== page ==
Snyder shares knowledge with young wrestlers
MENTOR >> As far back as Marco Tramontano can remember, he’s always been a wrestler. And as long as he’s been a fan of Kyle Snyder, Tramontano has always looked up to one of the best wrestlers in the world. So when the Mayfield junior and standout football player and wrestler for the Wildcats finally met his wrestling idol ... he looked down at him. It didn’t matter for the 6-foot-3, 275-pound Tramontano on Feb. 10, when more than 160 took part in two wrestling clinics at Mentor Shore Middle School in Mentor. The big attraction for the clinics organized by the Mentor Youth Wrestling Club was Snyder, who stands about 6-foot and weighs 220 pounds. Head coach of the club Nick Magistrelli organized Snyder’s appearance at the two sessions. The two know each other and became friends through wrestling circles. “Whenever a friend asks me, I try to make it work,” said Snyder before the first session. Magistrelli wrestled at Kent State, and Snyder at Ohio State, where he won three NCAA championships. Snyder is a also a three-time world champion and a 2016 Olympic gold medalist. Spending part of his day with Snyder is likely the highlight of Tramontano’s wrestling season. Unfortunately for him, there’s not much more to celebrate this season. A shoulder injury during the football season with the Wildcats forced doctors to advise him to skip the 2018-19 wrestling season to allow it to properly heal. Still, the injury did not prevent Tramontano from getting on the mat and interacting with Snyder. The two met before the clinic and posed for a photo. “A picture is nice, but getting back on the mat … one day won’t hurt me,” said Tramontano, who’s getting interest from colleges for football and wrestling. The first session was for middle school and high school wrestlers, and the second featured kindergarten through sixth-graders. Snyder demonstrated various technique and drills, interacted with wrestlers, then posed for more photos. It’s been a busy time for Snyder, who now competes full-time internationally. He returned from Russia two weeks ago for a tournament, and at the end of February will be in Bulgaria for another. At his next event, the Pan-American Championships, Snyder will look to end a two-match losing streak. Last October, he lost to Abdulrashid Sadulaev at the 2019 World Championships, then was edged, 6-5, by Rasul Magomedov in a senior match. He’s now 7911 since his freshman season at Ohio State. “No worries. It’s part of the sport,” said Snyder of the losses. “You learn from it. I don’t have a chip on my shoulder. I’m not upset. Just trying to compete and get better.” Following the Pan-Am Championships, Snyder said he will compete at the World team trials, then continue training for the World Championships, and eventually the 2020 Summer Olympics. In the meantime, Snyder enjoys giving back, much the way he did in Mentor on Feb. 10. “My message is to have fun, and try to score as many points as they can,” he said. “Wrestle because they love it.”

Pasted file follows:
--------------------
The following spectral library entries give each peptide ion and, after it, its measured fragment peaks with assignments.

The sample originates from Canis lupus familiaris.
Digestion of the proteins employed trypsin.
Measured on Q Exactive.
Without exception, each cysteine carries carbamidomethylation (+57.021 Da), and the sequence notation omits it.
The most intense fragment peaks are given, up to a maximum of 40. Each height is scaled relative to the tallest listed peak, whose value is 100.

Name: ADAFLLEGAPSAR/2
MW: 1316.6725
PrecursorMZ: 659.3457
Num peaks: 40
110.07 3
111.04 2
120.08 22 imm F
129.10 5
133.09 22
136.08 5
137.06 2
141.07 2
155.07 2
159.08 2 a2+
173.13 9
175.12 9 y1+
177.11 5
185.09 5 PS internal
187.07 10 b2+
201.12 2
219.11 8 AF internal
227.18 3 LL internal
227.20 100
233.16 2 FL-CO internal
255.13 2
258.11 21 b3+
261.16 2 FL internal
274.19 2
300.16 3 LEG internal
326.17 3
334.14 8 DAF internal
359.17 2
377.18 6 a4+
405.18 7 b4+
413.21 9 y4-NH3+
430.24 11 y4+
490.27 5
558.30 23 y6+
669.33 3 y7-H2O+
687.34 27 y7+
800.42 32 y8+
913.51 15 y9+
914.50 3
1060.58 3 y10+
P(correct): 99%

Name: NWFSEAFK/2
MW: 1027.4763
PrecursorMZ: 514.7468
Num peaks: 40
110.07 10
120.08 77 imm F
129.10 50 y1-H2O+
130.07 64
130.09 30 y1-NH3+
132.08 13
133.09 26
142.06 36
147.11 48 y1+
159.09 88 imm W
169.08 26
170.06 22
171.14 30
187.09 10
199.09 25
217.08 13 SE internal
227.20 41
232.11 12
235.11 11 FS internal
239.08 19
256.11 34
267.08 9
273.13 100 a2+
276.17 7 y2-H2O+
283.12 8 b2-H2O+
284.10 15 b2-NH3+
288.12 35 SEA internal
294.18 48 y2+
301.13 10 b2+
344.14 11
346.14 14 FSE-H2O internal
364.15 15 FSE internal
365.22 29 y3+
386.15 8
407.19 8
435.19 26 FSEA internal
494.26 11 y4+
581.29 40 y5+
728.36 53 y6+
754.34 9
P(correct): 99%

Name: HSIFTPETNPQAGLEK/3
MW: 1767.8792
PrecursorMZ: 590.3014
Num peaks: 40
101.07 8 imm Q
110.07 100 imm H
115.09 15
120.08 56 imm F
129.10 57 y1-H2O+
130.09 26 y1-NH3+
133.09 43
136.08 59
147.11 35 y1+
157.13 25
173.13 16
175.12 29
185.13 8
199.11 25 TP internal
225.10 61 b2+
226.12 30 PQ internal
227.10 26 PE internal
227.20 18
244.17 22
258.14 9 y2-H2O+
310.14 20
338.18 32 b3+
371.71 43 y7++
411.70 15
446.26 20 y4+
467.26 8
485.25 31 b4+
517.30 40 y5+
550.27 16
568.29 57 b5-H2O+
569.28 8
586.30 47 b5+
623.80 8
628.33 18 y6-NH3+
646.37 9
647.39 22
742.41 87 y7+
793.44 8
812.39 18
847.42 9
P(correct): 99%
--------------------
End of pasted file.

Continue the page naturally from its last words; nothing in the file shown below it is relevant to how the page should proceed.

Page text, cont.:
Kyle Snyder demonstrates a move for young wrestlers as part of a clinic on Feb. 10 in Mentor.